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Grid, Microgrids, Nano grids and VPPs -  what’s all that about? (Part 1)

This is the first in a series of blogs which present my personal window on the microgrids world over the last few years. I graduated as an electrical engineer in 1988 and started work in power system modelling and analysis then into network protection and design progressing into consulting on technical, economic and regulatory aspects of predominantly electricity based energy systems. I have supported various aspects of distribution, transmission and generation projects in various industry sectors including, water, manufacturing, petrochemical, oil, gas, nuclear, defence, marine, conventional generation (coal, gas, diesel), and renewable generation (onshore wind, offshore wind, marine, tidal, hydro, solar). In more recent years I have worked in the enterprise software space (SCADA, ADMS, OMS, DERMS, ANM, asset management systems). This includes rolls in both a large global OEM who amongst many products also provide battery energy storage systems (BESS) and microgrid control systems, and now also as part of a much smaller enterprise software business, Smarter Grid Solutions (SGS), focussed and specialised in the provision of distribution energy resource management systems (DERMS) and associated utility, microgrid and fleet DER management software. I would note that Smarter Grid Solutions recently became part of the Mitsubishi Electric Company, the large global OEM who also provides amongst many other products BESS which, with SGS software, can offer BESS and microgrid control systems.

In this initial blog, I provide my views on what constitute a microgrid, nano grid, utility grid, and a Virtual Power Plant (VPP) and what are the differences and similarities.

The first thing to clarify is that microgrids have been around for many decades and there are many examples of older municipal, industrial complex, remote community, campus and standby power microgrid systems. I have worked on many power systems with microgrids such as offshore oil and gas production facilities, a range of UK MoD sites such as Faslane Nuclear base, remote off grid industrial complexes such as LNG production facilities in Africa and many others. Some of these were designed for off grid island operation, such as RAF Fylingdales radar station in Yorkshire, and many provide an islanded standby supply should normal grid supply operations be interrupted. However, these were all powered by synchronous generators with associated voltage and frequency controllers to maintain stable operations and typically used diesel or gas fuelled generators. The focus of this series of blogs relates to the more recent deployment of microgrid applications which typically include the displacement of carbon fuel based generation with clean renewable energy sources (RES) such as wind, solar, hydro, energy from waste and the use of energy storage to assist with microgrid operational stability.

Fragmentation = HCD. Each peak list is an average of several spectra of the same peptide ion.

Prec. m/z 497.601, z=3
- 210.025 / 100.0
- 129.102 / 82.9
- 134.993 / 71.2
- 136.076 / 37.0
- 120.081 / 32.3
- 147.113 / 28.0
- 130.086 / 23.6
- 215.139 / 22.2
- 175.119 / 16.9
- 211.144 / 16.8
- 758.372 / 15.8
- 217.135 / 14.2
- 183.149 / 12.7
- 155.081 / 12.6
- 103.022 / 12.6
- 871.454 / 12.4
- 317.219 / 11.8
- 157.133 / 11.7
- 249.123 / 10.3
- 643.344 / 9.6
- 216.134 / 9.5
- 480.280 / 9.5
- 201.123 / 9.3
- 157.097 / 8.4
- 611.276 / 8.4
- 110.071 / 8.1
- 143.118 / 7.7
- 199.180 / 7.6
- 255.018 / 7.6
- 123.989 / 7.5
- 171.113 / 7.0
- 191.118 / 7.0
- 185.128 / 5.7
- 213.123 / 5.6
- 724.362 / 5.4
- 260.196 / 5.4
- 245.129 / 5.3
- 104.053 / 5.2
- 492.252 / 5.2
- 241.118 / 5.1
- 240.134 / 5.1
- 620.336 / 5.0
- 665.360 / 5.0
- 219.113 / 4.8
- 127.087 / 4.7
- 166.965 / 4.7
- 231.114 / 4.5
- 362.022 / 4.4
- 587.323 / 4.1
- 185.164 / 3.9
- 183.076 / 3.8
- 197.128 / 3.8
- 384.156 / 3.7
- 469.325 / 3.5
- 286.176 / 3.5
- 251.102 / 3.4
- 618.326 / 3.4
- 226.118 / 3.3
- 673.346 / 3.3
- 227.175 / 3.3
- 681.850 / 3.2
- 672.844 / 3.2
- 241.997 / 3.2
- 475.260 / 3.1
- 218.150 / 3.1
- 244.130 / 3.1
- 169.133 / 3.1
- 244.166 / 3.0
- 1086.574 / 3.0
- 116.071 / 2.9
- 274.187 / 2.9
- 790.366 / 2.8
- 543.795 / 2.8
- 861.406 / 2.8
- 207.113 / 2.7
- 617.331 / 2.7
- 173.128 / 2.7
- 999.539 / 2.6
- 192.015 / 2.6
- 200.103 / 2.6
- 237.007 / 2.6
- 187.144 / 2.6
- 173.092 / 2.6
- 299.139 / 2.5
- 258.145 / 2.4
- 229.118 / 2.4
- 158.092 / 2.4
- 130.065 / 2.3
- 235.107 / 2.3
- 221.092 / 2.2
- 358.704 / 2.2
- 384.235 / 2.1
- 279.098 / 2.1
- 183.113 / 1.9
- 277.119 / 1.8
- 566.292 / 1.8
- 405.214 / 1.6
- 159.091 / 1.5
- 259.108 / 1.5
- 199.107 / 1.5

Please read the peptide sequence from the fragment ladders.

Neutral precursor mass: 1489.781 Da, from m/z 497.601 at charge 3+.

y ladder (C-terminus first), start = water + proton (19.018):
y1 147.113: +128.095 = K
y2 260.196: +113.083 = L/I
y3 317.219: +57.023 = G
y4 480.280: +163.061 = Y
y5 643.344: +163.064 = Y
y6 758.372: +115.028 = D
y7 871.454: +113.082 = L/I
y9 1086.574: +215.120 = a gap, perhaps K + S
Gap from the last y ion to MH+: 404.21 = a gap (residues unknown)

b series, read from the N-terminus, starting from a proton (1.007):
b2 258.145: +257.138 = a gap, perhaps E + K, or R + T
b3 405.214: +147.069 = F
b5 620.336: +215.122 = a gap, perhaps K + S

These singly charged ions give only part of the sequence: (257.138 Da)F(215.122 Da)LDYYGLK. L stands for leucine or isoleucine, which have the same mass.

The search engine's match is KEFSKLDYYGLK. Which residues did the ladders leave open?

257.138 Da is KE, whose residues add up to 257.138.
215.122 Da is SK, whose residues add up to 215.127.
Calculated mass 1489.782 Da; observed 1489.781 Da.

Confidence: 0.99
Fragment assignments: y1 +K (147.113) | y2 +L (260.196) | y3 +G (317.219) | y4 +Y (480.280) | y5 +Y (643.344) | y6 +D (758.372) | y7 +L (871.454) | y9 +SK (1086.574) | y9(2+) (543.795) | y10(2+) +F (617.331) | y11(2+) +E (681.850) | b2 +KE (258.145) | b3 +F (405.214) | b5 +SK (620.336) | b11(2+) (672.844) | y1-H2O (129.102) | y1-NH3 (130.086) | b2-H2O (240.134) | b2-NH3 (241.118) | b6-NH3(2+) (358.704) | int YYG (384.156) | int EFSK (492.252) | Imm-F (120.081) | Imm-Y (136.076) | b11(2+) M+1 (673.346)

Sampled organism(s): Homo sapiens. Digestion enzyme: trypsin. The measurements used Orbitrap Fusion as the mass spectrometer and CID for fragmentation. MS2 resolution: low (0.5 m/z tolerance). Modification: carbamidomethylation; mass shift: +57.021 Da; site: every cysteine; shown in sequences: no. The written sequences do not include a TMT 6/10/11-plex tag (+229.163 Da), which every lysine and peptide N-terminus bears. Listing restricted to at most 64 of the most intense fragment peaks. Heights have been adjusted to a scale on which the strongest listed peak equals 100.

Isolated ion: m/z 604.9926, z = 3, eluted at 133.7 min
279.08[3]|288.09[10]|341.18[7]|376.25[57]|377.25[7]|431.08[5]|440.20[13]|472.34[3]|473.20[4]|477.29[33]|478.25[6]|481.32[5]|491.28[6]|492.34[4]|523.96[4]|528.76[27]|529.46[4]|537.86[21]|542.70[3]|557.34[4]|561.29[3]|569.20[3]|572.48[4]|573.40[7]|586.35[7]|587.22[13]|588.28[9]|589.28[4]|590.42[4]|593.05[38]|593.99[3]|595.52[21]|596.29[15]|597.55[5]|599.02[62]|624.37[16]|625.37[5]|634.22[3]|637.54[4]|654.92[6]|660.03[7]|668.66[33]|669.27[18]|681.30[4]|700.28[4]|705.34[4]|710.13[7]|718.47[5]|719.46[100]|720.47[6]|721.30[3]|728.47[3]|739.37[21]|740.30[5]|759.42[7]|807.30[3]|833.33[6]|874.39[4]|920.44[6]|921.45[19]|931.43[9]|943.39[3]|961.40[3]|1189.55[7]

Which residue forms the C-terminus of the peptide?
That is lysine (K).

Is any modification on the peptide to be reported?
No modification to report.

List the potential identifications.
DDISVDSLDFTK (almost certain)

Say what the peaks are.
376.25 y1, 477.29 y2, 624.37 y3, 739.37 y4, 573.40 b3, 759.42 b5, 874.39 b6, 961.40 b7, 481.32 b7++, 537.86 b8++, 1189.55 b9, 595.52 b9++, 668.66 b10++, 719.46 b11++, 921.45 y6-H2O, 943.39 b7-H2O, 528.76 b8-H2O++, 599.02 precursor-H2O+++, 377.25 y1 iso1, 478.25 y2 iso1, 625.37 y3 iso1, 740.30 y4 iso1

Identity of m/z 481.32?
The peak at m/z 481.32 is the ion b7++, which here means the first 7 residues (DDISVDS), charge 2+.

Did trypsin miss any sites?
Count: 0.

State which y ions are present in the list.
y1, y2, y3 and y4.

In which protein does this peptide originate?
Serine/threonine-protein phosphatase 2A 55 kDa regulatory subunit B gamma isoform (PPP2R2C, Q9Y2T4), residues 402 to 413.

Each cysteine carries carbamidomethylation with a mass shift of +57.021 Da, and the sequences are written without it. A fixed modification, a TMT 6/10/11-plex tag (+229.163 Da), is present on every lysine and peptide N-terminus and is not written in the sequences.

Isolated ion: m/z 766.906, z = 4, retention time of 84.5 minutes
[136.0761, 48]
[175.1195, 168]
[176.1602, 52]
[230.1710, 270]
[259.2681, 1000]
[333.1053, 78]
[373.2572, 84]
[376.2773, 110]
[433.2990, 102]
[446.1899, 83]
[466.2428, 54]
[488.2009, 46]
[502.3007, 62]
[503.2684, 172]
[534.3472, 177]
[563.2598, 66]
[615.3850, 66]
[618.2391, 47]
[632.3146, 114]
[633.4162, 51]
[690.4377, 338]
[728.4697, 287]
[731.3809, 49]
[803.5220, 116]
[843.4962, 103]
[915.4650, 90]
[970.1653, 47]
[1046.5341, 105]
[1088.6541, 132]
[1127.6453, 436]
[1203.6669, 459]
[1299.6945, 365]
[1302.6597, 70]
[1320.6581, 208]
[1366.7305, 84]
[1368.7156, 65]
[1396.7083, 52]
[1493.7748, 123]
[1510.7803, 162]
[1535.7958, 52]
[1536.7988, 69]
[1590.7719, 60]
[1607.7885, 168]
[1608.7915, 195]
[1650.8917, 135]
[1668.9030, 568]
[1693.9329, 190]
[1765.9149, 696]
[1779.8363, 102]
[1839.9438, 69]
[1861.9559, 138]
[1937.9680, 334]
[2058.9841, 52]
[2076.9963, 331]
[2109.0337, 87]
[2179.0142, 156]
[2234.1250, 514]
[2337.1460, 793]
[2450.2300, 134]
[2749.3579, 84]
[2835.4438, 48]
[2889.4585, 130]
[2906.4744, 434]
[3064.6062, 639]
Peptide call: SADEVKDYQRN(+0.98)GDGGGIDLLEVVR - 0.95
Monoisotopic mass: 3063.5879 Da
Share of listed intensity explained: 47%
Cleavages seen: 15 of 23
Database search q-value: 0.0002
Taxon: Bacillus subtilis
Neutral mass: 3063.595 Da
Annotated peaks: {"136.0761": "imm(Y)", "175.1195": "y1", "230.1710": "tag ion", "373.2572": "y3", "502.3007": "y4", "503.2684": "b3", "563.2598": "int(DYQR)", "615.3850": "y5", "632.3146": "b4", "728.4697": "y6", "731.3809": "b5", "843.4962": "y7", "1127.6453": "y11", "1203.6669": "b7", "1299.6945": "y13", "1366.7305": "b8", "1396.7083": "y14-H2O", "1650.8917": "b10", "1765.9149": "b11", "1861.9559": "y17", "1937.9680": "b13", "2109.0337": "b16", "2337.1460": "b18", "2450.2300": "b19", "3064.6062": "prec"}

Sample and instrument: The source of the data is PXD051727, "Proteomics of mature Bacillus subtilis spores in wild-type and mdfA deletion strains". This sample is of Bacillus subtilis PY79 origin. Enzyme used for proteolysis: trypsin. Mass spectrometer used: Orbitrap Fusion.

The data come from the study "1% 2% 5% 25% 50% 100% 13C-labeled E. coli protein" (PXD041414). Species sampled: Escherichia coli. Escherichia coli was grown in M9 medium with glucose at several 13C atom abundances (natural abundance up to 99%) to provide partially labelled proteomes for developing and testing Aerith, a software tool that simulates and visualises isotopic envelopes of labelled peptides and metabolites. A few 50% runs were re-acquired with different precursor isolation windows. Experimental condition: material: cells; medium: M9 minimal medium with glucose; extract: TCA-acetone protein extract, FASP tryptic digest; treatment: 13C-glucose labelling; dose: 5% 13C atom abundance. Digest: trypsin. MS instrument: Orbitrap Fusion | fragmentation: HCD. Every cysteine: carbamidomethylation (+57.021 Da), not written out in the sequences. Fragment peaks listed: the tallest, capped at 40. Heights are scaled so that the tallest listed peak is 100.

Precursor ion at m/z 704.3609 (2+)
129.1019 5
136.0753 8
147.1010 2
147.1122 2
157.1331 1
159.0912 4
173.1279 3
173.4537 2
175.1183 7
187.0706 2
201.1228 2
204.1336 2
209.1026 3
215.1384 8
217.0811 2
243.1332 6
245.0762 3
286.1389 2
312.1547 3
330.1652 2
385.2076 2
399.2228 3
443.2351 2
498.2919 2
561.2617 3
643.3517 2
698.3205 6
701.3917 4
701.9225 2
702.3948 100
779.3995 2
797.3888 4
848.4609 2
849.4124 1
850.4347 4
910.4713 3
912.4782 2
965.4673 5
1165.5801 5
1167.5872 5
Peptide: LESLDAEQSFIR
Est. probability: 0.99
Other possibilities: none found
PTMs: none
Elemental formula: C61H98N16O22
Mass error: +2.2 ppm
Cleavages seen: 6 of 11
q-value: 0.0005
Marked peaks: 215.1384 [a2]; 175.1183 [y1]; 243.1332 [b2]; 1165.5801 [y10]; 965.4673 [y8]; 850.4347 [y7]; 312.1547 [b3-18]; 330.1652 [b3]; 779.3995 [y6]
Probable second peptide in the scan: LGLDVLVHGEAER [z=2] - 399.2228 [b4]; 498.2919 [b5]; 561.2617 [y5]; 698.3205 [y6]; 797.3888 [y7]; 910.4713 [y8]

While some new RES based microgrid applications still have a central synchronous machine capability providing frequency and voltage control in island mode, many microgrid applications now have inverter-based electricity sources with a software-based grid forming mode to maintain voltage and frequency stability, often using a suitable battery energy storage system (BESS).

RES based microgrid applications I have encountered that will be discussed in further detail in future blogs include:

A key difference I have noted with emerging RES based microgrids, where a grid connection is available, is the ability to trade services in a range of markets, that a suitable microgrid control system can offer. This is a key area of focus with my present work at SGS.

The final blog (7) in the series will look in more detail at the main drivers (including economic drivers) that are resulting in the uptake of microgrid technology. That final blog will make specific reference to a developing key driver of interest: carbon intensity within the microgrid and explore why it is becoming increasingly relevant.


So, getting back to microgrids, nano grids, utility grids and Virtual Power Plants.

The US Department of Energy offers a more formal definition for a microgrid, describing it as: